On the surface, “Boom: The Sound of Eviction” appears to be a heartwarming story about a community that rises up to fight the corporate machine – and wins! However, digging deeper in the “documentary,” you find a falseness that is hard to swallow.
“Boom” follows the citizens of San Francisco, and in particular the residents of the Mission District who are forced out of their homes by the burgeoning economy, driven by the financial explosion brought on by the new Internet companies. “Boom” shows the activists rally against the government and businesses in the area to win their homes back. After an upset in the city government and the election of parties sympathetic to the protesters, the residents are returned home victorious.
What is insidiously glossed over is a full exploration of the collapse of the dot coms, which led to the retreat of these start-ups. Could it be that this basic market correction is what coincidentally caused the protestors to win their case rather than their efforts?
The fact is that the dot coms went bust on their own, regardless of the actions of the protestors in the Bay Area. However, reality is twisted by “Boom” to imply that the protestors won a hard and ardent to have beat up the bully who was supposed to pummel him after school when the bully never showed up because he was hit by a bus.
Competently put together with what has to be hundreds of hours of footage and including some beautifully shot interviews and segments, “Boom: The Sound of Eviction” keeps the visuals moving.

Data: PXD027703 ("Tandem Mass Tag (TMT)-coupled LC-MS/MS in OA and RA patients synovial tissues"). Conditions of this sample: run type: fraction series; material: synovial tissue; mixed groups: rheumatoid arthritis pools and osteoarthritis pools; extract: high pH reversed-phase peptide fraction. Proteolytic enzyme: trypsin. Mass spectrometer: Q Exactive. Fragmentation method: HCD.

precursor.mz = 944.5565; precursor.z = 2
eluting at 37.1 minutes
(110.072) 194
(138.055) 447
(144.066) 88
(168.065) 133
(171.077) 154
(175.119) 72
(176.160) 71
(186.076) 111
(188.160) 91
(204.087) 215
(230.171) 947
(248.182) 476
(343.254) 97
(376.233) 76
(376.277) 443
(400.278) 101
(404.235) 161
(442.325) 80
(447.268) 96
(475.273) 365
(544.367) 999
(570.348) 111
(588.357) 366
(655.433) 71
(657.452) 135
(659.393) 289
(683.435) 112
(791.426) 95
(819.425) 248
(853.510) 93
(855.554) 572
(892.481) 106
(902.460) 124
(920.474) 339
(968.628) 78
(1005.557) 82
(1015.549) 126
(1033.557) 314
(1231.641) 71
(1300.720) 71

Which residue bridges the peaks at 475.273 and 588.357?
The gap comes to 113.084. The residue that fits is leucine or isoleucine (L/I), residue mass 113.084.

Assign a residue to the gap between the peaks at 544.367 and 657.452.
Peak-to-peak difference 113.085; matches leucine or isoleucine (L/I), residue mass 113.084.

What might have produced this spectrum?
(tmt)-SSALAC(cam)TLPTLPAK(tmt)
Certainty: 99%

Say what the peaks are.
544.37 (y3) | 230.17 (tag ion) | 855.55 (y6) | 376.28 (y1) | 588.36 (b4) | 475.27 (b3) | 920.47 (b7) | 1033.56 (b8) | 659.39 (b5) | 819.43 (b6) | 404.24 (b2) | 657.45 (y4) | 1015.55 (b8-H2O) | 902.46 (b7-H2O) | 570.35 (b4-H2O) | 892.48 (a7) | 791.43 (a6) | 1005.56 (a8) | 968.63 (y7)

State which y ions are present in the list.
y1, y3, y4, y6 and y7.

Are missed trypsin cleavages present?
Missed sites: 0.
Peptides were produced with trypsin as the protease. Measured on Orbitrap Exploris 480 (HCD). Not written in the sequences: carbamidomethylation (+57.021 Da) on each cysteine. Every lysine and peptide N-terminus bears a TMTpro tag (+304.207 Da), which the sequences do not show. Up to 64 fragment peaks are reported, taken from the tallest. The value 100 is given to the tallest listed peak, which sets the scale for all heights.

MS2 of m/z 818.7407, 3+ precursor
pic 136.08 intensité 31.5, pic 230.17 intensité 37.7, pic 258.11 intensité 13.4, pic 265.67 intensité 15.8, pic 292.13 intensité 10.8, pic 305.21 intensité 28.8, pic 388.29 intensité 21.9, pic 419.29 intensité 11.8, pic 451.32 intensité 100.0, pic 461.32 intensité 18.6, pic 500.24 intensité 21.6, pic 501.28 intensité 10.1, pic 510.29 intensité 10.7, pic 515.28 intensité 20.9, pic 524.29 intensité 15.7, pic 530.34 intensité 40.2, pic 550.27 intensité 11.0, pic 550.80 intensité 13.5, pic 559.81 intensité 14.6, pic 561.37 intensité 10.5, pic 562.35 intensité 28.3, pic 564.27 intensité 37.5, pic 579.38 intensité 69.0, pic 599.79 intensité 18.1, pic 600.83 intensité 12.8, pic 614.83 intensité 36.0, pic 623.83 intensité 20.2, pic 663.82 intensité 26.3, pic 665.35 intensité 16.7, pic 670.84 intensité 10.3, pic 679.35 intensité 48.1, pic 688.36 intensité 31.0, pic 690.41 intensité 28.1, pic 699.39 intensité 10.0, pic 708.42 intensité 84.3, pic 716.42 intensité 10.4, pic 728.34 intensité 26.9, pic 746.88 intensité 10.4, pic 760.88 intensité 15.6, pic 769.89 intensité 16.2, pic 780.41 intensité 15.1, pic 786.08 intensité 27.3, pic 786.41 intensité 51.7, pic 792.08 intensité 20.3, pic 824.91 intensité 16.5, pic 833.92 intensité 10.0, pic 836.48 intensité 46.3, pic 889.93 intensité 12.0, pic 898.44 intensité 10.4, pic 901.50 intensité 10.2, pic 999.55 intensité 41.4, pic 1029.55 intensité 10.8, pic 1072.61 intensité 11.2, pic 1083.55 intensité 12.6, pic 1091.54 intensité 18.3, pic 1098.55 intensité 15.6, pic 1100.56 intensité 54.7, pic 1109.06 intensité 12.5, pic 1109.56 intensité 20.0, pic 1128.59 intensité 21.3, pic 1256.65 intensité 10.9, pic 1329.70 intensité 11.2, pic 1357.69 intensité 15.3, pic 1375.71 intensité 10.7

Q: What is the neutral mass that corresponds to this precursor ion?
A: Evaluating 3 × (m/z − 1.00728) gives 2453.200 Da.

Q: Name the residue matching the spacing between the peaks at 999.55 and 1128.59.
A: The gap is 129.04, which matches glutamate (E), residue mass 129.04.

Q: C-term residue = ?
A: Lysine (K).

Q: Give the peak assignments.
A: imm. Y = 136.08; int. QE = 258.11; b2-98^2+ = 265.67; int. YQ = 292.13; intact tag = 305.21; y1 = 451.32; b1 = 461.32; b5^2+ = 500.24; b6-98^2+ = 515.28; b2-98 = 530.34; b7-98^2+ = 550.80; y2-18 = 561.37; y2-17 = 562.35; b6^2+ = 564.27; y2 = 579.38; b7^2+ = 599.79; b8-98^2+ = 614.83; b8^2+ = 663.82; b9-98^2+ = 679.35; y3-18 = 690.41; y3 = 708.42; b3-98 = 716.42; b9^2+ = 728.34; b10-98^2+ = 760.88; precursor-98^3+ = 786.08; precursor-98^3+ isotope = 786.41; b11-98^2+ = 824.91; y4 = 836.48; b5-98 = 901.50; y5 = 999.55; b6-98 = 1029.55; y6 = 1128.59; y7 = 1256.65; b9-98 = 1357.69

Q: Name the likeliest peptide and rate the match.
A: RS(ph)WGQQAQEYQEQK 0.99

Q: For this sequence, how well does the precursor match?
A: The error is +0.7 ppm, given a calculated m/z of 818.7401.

Where the film falters is in it’s false documentary style. Be there no doubt: There is a bias behind this documentary!
“Boom: The Sound of Eviction” is nothing short of propaganda, and no amount of competent filmmaking will change that. There is alarmingly few moments in the film where the opposition is given a chance to speak. When those fleeting moments do happen, it is from hidden cameras on San Francisco Mayor Willie Brown.
It is the bias and propaganda behind “Boom” that makes it the clearest example of dangerous filmmaking. Both sides of the issue are not explored. Other points of view are suppressed. Whether their message is right or wrong, it is irresponsible to make such a one-sided film and claim it to be a documentary. Such biased filmmaking doesn’t help the cause either, because there is nothing in the film to convince me that this is anything more than a 96-minute political commercial.
“Boom: The Sound of Eviction” attempts to be the “Roger and Me” for a new decade, but it falls short. Forget the fact that Moore took liberty with the voice-over and chronology. “Roger and Me” succeeded because Moore spent an entire film tracking down the opposition in order to get something – anything – on film. In fact, the sight of Roger Smith fleeing Michael Moore and his camera crew made a stronger statement than anything else in the film. There is none of this honesty in “Boom,” and instead it needlessly vilifies the opposition without giving them an opportunity to rebut.